Monday, September 27, 2010

All Hail the New Feeding Overlords

Heroditus Huxley blogged about this last week. There's a school district considering a ban on chocolate milk. Others are telling students not to bring in cupcakes or cookies on their birthdays.

(Actually, the New York Times wrote about the chocolate milk a while back. Predictably, most of the commenters were aghast that chocolate milk was still even an option. "Give the kids water!" one of them screamed. "We need to prevent childhood obesity AT ALL COSTS!" Apparently, later-in-life osteoporosis is a small price to pay for not having chubby kids. (and yeah, yeah, I know: broccoli and sardines also have calcium. When was the last time you saw a kid voluntarily eat either of those?))

And now, there's the article circulating that Americans Don't Eat Enough Veggies.

The CDC even says:

These findings underscore the need for interventions at national, state, and community levels, across multiple settings (e.g., worksites, community venues, and restaurants) to improve fruit and vegetable access, availability, and affordability, as a means of increasing individual consumption.

That word, "intervention," scares me. Are the Veggie Police going to show up on my campus (it's a workplace) and force-feed me V-8 juice (which I should not drink anyway, as it contains carrots, to which I am allergic) until I've met my minimum daily servings? Are they going to harass people until they capitulate and eat their damn veggies?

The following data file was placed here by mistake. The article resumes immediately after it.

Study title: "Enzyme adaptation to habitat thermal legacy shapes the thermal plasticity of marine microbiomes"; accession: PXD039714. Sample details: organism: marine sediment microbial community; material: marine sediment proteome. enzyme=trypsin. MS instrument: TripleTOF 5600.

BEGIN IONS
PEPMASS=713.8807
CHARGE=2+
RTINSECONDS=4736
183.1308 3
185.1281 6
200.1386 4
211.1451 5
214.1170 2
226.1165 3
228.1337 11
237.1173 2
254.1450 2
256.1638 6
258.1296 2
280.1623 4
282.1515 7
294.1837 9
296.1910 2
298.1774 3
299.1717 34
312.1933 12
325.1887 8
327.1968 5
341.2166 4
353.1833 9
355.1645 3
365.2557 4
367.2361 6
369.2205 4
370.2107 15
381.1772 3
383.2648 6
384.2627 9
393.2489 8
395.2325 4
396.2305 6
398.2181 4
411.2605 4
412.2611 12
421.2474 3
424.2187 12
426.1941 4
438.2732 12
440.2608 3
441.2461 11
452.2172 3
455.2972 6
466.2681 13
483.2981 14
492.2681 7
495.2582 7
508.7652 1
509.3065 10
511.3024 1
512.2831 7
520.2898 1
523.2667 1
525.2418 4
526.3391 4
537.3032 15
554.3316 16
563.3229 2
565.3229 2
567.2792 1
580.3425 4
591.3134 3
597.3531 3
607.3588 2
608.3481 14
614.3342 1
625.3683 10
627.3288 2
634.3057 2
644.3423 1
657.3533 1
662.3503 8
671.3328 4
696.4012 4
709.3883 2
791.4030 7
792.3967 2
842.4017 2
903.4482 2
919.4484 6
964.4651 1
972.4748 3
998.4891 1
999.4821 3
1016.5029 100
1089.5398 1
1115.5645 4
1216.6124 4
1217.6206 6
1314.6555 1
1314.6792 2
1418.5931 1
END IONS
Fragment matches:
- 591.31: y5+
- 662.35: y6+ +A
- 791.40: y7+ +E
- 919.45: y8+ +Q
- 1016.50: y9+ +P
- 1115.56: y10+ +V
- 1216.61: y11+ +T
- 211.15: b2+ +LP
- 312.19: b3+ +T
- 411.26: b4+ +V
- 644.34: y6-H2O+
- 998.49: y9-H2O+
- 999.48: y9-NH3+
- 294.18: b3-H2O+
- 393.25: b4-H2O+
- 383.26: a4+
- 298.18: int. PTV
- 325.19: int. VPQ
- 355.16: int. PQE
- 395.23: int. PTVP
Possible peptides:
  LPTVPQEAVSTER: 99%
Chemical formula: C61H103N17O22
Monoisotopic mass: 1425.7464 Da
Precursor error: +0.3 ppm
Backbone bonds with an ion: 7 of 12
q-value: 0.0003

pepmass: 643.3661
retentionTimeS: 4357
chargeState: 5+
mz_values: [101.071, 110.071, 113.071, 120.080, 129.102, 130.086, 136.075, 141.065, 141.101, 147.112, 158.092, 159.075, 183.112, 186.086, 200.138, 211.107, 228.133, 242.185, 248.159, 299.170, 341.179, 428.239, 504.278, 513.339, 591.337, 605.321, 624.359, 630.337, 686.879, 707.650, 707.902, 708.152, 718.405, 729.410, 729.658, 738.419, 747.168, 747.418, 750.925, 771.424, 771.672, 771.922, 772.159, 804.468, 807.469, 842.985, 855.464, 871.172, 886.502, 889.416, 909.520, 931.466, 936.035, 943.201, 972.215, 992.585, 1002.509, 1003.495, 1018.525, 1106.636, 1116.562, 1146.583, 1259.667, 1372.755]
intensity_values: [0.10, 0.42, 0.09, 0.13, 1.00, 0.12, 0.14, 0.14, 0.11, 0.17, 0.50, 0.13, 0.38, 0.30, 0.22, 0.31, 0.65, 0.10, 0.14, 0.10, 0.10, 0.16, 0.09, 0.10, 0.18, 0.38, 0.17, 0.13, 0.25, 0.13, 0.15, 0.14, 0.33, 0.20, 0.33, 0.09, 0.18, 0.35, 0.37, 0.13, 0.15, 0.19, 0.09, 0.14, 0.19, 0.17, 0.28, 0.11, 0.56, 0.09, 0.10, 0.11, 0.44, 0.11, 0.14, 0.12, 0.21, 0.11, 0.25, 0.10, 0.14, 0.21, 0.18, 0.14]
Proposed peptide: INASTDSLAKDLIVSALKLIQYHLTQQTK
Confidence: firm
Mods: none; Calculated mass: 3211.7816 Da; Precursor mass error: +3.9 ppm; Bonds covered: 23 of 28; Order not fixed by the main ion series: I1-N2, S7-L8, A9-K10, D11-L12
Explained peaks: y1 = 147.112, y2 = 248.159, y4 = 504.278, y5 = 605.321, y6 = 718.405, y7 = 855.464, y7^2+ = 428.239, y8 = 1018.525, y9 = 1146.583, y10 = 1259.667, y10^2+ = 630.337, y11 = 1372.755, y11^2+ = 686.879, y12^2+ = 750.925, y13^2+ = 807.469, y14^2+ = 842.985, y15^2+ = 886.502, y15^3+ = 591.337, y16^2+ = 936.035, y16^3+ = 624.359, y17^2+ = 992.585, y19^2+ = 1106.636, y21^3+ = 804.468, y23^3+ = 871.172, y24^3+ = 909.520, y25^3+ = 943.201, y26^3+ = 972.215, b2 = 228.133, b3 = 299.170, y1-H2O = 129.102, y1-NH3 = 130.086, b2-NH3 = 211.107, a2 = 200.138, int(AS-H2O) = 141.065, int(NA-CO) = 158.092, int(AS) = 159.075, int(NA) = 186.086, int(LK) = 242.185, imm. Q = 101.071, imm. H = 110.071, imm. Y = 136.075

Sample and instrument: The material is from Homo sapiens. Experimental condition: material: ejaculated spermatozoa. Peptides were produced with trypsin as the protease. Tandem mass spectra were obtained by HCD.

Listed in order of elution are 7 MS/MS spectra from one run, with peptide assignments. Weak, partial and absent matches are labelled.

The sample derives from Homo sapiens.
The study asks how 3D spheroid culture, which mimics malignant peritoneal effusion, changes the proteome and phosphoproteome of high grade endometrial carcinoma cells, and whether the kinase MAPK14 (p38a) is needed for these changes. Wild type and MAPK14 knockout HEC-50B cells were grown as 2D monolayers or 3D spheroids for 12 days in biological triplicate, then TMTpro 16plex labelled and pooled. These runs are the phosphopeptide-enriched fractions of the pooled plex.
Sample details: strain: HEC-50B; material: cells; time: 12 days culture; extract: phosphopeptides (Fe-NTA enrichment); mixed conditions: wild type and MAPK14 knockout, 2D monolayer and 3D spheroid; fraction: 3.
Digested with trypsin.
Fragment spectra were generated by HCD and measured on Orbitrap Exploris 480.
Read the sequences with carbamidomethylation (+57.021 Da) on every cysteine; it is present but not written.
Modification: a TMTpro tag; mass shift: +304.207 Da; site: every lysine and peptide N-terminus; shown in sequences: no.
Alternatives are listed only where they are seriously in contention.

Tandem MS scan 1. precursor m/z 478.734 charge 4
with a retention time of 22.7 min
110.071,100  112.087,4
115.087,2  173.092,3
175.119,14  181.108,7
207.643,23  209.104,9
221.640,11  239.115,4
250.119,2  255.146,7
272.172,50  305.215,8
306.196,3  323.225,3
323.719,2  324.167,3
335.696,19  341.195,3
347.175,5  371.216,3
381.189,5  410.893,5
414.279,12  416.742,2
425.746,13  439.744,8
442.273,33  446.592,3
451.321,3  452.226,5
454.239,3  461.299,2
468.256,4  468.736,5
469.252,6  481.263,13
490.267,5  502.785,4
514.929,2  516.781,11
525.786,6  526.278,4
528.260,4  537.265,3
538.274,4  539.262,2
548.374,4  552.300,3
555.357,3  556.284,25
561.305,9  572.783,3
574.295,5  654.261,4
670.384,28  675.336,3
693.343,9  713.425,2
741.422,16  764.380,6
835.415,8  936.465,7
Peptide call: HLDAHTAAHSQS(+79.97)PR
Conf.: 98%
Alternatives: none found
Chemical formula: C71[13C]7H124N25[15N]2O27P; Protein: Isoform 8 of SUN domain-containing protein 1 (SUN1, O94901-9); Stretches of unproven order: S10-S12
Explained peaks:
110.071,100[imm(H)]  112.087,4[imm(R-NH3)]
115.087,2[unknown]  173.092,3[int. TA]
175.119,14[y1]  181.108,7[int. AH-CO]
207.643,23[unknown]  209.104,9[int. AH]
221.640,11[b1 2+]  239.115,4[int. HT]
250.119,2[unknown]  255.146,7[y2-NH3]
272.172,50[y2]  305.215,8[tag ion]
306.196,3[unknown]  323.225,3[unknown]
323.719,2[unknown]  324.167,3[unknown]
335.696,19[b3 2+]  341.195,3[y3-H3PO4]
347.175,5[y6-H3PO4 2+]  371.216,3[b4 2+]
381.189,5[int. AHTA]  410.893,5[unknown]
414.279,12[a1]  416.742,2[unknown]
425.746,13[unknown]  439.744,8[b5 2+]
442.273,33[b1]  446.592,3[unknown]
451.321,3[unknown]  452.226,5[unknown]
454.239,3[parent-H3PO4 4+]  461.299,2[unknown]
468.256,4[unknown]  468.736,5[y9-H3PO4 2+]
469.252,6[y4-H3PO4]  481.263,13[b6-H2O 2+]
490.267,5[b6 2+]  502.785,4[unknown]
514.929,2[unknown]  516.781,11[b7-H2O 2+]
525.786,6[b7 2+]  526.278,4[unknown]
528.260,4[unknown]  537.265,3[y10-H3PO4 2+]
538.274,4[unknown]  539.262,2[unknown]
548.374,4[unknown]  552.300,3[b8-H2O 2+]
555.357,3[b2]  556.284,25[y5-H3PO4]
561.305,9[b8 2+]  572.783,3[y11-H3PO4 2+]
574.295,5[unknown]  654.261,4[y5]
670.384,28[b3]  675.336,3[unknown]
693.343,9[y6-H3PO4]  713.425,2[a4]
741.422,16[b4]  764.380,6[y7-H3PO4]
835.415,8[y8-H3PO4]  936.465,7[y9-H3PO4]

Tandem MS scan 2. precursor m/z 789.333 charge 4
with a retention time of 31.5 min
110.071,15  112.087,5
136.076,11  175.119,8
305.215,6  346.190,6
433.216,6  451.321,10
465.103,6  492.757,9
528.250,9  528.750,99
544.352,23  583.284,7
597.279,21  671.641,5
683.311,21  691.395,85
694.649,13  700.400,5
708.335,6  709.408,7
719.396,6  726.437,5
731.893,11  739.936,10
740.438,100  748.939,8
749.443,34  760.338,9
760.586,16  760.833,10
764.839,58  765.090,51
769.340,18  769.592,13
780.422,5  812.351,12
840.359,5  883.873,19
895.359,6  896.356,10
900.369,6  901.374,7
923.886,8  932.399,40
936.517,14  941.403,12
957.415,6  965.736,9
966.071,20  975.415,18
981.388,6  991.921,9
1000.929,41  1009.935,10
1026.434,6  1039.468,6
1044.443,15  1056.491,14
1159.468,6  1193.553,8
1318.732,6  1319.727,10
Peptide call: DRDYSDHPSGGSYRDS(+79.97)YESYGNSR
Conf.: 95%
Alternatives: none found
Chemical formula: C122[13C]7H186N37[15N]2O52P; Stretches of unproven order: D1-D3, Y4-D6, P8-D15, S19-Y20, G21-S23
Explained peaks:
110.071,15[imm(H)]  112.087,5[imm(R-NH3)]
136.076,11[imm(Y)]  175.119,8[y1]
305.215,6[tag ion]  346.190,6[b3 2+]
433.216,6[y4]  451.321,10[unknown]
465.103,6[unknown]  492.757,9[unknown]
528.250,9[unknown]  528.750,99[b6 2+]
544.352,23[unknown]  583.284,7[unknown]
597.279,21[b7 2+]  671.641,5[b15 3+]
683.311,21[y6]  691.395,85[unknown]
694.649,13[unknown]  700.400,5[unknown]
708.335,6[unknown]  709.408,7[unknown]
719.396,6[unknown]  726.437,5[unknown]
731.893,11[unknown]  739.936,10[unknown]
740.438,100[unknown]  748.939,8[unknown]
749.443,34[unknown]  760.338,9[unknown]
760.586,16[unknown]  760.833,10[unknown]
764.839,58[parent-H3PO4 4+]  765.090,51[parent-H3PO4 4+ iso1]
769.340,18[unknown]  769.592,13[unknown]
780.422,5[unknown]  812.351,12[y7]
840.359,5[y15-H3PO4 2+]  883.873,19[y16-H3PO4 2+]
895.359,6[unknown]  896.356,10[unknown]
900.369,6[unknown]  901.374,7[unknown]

I mean - if a guy asks a woman on a date one too many times after she's turned him down, he can be fired for sexual harassment. But it's OK for the gov'ment to come to our workplaces or restaurants and tell us to eat veggies?

Look: what the hell gives anyone in government the right to mandate veggie servings. Or chocolate milk in the schools. Or anything like that.

Yes, granted: apparently poor diet is a problem for some children. But denying all kids a little carton of chocolate milk at the cafeteria is not going to solve the problem of parents who use McDonald's as a pacifier....nor should the government be trying to solve it. People need to take responsibility for themselves.

I remember being in grade school. The "white milk" (as we called it) frequently tasted bad. I don't know if it was the cartons or if it was close to expiring or what. The chocolate milk tasted better. And it was one small, tiny comfort, to have a little carton of chocolate milk in the middle of a day full of math timed-tests and vocabulary drills and being tormented by peers. It would have made life a little smaller and sadder if that had been taken away.

Already kids in school have so much heaped on them: high-stakes testing. Peers who disrupt class, harass them, bully them, and who don't get the butt-smacking they richly deserve. Having to carry clear backpacks. Getting a "referral" if you draw a WWII era scene and just happen to put a gun and a bomb in it.

It must suck to be a kid these days.

1 comment:

Kate P said...

If they were fully aware that random backpack searches and no choices at lunchtime weren't normal, routine things, then yeah, it would suck to be a kid. But they think this is the way it always was. (And your chocolate milk at lunch memories are like my iced tea--iced tea in a little carton--memories. It's probably impossible to find iced tea at the grade school level.)